Related: Communication Outcome Based Team Building Activities

Think about these scenarios for a moment. What non-verbal messages might you receive in each scenario? How might these non-verbal messages affect the verbal message?

  • Your boss asks you to come into his office to discuss a new project. He looks stern and his arms are crossed.
  • A team member tells you they have bad news, but they are smiling as they say it.
  • You tell a co-worker that you cannot help them with a project. They say that it’s OK, but they slam your office door on their way out.

In this article we will show you how to use body language to become a more effective communicator. It is also important that as a team leader you learn to interpret body language, add it to the message you are receiving, and understand the message being sent appropriately.

All About Body Language

Body language is a very broad term that simply means the way in which our body speaks to others. We have included an overview of three major categories below.

The way that we are standing or sitting

Think for a moment about different types of posture and the message that they relay.

  • Sitting hunched over typically indicates stress or discomfort.
  • Leaning back when standing or sitting indicates a casual and relaxed demeanor.
  • Standing ramrod straight typically indicates stiffness and anxiety.

The position of our arms, legs, feet, and hands

  • Crossed arms and legs often indicate a closed mind.
  • Fidgeting is usually a sign of boredom or nervousness.

Facial expressions

  • Smiles and frowns speak a million words.
  • A raised eyebrow can mean inquisitiveness, curiosity, or disbelief.

Chewing one’s lips can indicate thinking, or it can be a sign of boredom, anxiety, or nervousness.

Interpreting Gestures

A gesture is a non-verbal message that is made with a specific part of the body. Gestures differ greatly from region to region, and from culture to culture. Below we have included a brief list of gestures and their common interpretation.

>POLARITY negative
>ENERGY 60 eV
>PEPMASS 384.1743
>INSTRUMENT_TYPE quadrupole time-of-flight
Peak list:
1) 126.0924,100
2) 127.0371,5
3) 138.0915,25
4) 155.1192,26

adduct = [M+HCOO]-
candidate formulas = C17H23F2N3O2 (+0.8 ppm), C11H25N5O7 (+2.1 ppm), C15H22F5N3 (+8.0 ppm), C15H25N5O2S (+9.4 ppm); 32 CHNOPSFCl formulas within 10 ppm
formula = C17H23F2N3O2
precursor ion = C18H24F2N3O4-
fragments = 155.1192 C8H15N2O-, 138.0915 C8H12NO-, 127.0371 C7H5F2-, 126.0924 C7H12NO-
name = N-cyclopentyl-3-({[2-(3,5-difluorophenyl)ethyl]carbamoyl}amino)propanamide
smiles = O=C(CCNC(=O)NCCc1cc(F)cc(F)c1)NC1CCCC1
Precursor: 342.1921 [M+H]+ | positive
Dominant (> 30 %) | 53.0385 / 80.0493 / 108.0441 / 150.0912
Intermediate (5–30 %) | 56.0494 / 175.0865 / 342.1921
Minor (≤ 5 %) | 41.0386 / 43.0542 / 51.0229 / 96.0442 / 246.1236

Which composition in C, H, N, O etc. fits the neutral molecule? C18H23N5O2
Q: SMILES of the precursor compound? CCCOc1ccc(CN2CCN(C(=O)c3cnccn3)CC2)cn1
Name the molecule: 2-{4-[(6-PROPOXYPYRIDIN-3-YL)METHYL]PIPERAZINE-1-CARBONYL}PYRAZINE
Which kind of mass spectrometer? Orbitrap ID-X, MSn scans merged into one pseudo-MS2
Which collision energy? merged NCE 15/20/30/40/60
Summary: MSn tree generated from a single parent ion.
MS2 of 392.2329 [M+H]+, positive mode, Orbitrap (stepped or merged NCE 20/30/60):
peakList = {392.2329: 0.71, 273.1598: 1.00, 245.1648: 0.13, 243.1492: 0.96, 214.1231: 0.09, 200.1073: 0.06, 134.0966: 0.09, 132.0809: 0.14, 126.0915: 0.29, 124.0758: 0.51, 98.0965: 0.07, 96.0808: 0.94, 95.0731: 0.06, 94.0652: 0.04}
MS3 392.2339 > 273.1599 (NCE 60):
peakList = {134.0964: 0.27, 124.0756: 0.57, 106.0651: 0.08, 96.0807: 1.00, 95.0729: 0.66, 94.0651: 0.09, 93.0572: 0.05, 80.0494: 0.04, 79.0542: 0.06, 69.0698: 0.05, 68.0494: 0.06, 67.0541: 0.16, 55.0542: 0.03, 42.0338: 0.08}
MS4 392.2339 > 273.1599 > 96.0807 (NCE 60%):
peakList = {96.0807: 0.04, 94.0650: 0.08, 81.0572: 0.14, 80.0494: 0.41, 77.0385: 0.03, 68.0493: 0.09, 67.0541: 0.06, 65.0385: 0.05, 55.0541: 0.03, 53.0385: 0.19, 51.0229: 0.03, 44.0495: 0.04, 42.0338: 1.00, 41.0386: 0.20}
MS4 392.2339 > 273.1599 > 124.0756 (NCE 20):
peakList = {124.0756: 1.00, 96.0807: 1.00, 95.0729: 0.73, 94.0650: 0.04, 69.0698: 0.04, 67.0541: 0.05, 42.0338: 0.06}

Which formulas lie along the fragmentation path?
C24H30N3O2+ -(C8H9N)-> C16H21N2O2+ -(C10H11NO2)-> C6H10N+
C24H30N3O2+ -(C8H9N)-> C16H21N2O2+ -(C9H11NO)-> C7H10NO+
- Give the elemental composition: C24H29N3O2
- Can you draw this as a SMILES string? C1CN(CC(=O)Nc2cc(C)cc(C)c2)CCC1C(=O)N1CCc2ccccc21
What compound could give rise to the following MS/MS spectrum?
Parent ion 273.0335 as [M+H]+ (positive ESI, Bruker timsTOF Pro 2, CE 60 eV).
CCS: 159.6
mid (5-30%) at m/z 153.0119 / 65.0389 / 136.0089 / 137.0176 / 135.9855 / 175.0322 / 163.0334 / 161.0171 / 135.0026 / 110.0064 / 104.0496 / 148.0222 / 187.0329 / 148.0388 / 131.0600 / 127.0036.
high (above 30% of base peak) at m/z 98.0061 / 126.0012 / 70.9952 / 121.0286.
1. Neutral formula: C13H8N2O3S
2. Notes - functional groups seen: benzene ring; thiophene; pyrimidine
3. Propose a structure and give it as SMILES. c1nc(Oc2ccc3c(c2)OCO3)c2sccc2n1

Gesture Interpretation
Nodding head Yes
Shaking head No
Moving head from side to side Maybe
Shrugging shoulders Not sure; I don’t know
Crossed arms Defensive
Tapping hands or fingers Bored, anxious, nervous
Shaking index finger Angry
Thumbs up Agreement, OK
Thumbs down Disagreement, not OK
Pointing index finger at someone/something Indicating, blaming
Handshake Welcome, introduction
Flap of the hand Doesn’t matter, go ahead
Waving hand Hello
Waving both hands over head Help, attention
Crossed legs or ankles Defensive
Tapping toes or feet Bored, anxious, nervous

 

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Fun and Interesting Facts About Karaoke

Fun and Interesting Facts About Karaoke

Karaoke originated in Japan, but it has become a popular activity throughout the world. The following are some interesting and fun facts about this popular past time.

  1. The word Karaoke actually means “Empty Orchestra” in Japanese.
  2. Karaoke was born in a Japanese town called Kobe when a band failed to show up for a gig in a bar. The innovative owner played some music and asked his customers to come up and sing.
  3. The most popular song requested at Karaoke Bars is “Billie Jean” by Michael Jackson.
  4. There are over 100 000 karaoke bars in China.
  5. The record for the longest karaoke performance by one person lasted 101 hours, 59 minutes and 15 seconds.